Out of the shadows: Remembering “Tom of Finland”

Topics: Art & Culture, Discrimination, Diversity, Leadership, LGBT Leadership, LGBTQ

In honor of Pride Month, we are pleased to launch an ongoing column devoted to LGBTQ art, culture, and history as a dedicated outpost for recognizing LGBTQ icons and allies whose contributions played an important role in defining LGBTQ identity and experience.

May 8 marked the 100th anniversary of Touko Laaksonen’s birth in the rural town of Kaarina, Finland, near the city of Turku. Known by his artist name, “Tom of Finland,” he was a gifted — if controversial — artist whose eroticized depictions of gay men, fueled by his own illicit experiences as a solider patrolling the Eastern Front during World War II, inspired numerous generations of LGBTQ constituents and served as an important (if inadvertent) herald for the gay rights movement.

In an era (and country) that shunned homosexuality, Tom’s drawings, never more than a private passion outside of his employment as a commercial artist, were strikingly detailed tableaux brimming with energy and chiaroscuro that garnered a fervent underground following. As art historian Micha Ramakers notes, despite a lack of formal artistic training, Tom drew heavy inspiration from the realistic styles of Renaissance and Baroque artists, as well as more contemporary muses such as the American artist Paul Cadmus, whose work, not unlike his own, was once deemed too salacious and profane.

Intrigued by the nascent rise of gay subcultures across western Europe, Tom traveled extensively throughout the 1950s, at one point falling prey to the theft of what he described as “several hundred” drawings and his passport while living in Berlin. (Tom would later recall that, during a visit to Belgium, a friend invited him to an exhibit featuring the very same drawings stolen some 30 years prior.)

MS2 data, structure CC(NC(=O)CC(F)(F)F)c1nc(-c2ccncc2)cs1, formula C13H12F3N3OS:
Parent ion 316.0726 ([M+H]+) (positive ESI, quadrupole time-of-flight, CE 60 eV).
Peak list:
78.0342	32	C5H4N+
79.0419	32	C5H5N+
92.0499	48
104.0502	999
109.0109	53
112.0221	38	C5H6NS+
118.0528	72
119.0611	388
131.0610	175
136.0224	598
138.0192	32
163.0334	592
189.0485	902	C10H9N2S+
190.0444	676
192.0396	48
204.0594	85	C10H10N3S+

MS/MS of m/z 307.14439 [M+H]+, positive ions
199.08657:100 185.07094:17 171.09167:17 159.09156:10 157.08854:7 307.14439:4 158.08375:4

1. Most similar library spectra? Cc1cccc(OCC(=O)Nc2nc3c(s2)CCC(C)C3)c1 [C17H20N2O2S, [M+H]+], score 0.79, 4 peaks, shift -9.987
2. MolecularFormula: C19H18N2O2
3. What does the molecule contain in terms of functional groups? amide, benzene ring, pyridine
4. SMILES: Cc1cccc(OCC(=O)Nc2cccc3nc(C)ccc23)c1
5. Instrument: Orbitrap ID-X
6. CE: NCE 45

Suffice it to say, the rest of the decade saw significant global interest in Tom’s work, including in London and Los Angeles, where American filmmaker and publisher Bob Mizer first introduced his readers to Tom’s art on the cover of Physique Pictorial (Spring 1957) under the pseudonym “Tom of Finland.” Throughout the 1960s and 1970s, Tom and Mizer would embark upon a commercial partnership that saw nearly 100 drawings grace the pages of Mizer’s publications, in addition to numerous contributions to various Danish, Swedish and British underground magazines.

Creating positive images of masculinity

Tom of Finland never fancied himself a highbrow artist or member of the cognoscenti. His aesthetic, not unlike that of Andy Warhol, straddled the boundaries between art and pornography, and he repeatedly noted that his motivation for creating such subjects was “lower than art,” citing an innate desire to create “positive images” of masculinity that ran counter to hegemonic constructs of more effete (because queer) gender performance.

Tom’s oeuvre explicitly undermines homophobic, heteronormative tropes of masculinity found within images of police officers, military personnel, cowboys, or lumberjacks. His subjects, as a 2013 exhibit at the Museum of Contemporary Art in Los Angeles explained, are recast as “unapologetic, self-aware, and boastfully proud” of their sexual proclivities — postures imbued with poignant historicity thanks to the outbreak of HIV and AIDS in the 1980s. Toward the end of his career, Tom turned his attention toward black male subjects, a community conspicuously absent in his early works. To date, he is credited with helping increase the visibility of black gay male subjectivity throughout the final quarter of the 20th century. Critics point to this artistic period as his most overtly political statement on race.

Touko Laaksonen passed away in Helsinki from an emphysema-induced stroke on Nov. 7, 1991 at the age of 71. An artist who stepped out of the shadows of censorship to become one of the most important icons of post-war LGBTQ culture, Tom’s work is now widely praised thanks to the creation and preservation efforts of the Tom of Finland Foundation in 1984, and highlighted by historic acquisitions by the Finnish Museum of Contemporary Art Kiasma in 1991; the Los Angeles County Museum of Art and San Francisco Museum of Modern Art in 1997; and New York’s Museum of Modern Art in 2005.

In 2014, much to the delight of the Finnish postal service, Tom of Finland commemorative stamps were released to the general public and quickly became the country’s highest-selling stamps ever, with orders pouring in from 178 countries. And earlier this year, the House of Illustration in London announced the United Kingdom’s first-ever public Tom of Finland exhibition, currently set to close this September.

He is survived by his partner, Tom of Finland Foundation co-founder and president, Durk Dehner.